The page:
By electrifying homes, we can address sources of pollution that directly impact respiratory health, recognizing that children living in homes with gas stoves are at higher risk of experiencing asthma and that combustion emissions from the building sector are responsible for the largest share (37 percent) of premature deaths associated with air pollution nationally.

An investment in housing infrastructure is also an investment in climate solutions. Housing is responsible for 17 percent of U.S. economy-wide net climate emissions— almost 1 billion metric tons per year— from heating, cooling and other uses of energy. To meet the administration’s new goal of a 50% emissions cut by 2030, the U.S. will have to dramatically slash these housing emissions through deep energy efficiency upgrades, electrification and the use of clean energy sources. Affordable homes in rural communities in particular often have poor efficiency, outdated heating and cooling technology and an overreliance on expensive and higher polluting fuels, making them a promising target for reduced energy burdens and healthier living through building decarbonization.

Investing in carbon-free housing will create jobs and economic opportunity, as well. And in some markets, initiatives are already underway to upgrade affordable housing at scale. Enterprise’s Green Communities and Keep Safe America programs have demonstrated the sector’s ability to implement healthy, efficient, disaster-resilient and environmentally responsible practices at scale. RMI’s REALIZE and New York’s RetrofitNY programs are catalyzing new market-based approaches to zero-emissions retrofits.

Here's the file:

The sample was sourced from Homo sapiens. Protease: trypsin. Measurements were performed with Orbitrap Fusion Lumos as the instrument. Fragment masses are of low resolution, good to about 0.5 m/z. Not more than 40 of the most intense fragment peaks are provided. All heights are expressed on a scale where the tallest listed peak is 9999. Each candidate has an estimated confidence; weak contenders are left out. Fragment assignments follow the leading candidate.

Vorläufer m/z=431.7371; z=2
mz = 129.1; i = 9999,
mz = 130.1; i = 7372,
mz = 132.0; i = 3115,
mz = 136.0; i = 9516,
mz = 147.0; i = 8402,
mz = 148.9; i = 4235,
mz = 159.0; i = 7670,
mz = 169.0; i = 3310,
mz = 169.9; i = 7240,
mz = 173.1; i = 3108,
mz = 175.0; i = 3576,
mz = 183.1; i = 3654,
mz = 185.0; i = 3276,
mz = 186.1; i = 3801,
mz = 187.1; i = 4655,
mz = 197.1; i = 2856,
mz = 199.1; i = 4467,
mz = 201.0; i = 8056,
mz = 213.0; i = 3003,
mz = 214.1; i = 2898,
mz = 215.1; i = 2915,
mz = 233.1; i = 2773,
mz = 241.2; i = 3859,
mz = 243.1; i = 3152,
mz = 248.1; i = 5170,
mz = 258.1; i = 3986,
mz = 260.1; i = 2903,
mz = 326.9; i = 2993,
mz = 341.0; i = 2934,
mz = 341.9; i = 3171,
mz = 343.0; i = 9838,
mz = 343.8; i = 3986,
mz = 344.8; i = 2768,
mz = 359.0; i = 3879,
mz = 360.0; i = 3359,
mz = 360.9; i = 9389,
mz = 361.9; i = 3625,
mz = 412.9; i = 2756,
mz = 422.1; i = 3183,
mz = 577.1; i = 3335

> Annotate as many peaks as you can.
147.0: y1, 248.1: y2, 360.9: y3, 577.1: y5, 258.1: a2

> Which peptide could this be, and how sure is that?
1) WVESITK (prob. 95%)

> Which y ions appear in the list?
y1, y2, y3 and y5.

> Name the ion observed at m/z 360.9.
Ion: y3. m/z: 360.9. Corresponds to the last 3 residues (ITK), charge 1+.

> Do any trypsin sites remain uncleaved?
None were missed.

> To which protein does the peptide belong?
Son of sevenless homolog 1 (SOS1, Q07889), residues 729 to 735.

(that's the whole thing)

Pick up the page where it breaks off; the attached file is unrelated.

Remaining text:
New federal funding, if properly deployed, would enable these models to scale significantly. It would stimulate new jobs, drive down retrofit costs, and help a new sector of the economy to thrive, long beyond this federal funding. These investments and job opportunities exist in every county in America. More workers will be able to access wealth-building jobs and opportunities for minority and women-owned businesses in these sectors will increase.

All told, the American Jobs Plan presents a historic opportunity to meet new climate commitments while influencing our country’s housing shortage, racial inequities, health crisis, and the economic downturn. Let’s not pass it up.

Madeline Fraser Cook is director of government initiatives and technical assistance at LISC, a community development financial institution (CDFI) that forges resilient and inclusive communities of opportunity across America – great places to live, work, visit, do business and raise families.

Mike Henchen is a principal at RMI, an independent, non-partisan non-profit focused on transforming the global energy system to secure a clean, prosperous, zero-carbon future for all.

Krista Egger is vice president of national initiatives at Enterprise Community Partners, a national nonprofit on a mission to make home and community places of pride, power and belonging for all. All so that people not only make rent, they build futures.

Srinidhi Sampath Kumar is sustainable housing policy and program manager at the California Housing Partnership, which creates and preserves affordable and sustainable homes for Californians with low incomes by providing expert financial and policy solutions to nonprofit and public partners.

Tags: affordable housingsustainabilitysocial determinants of health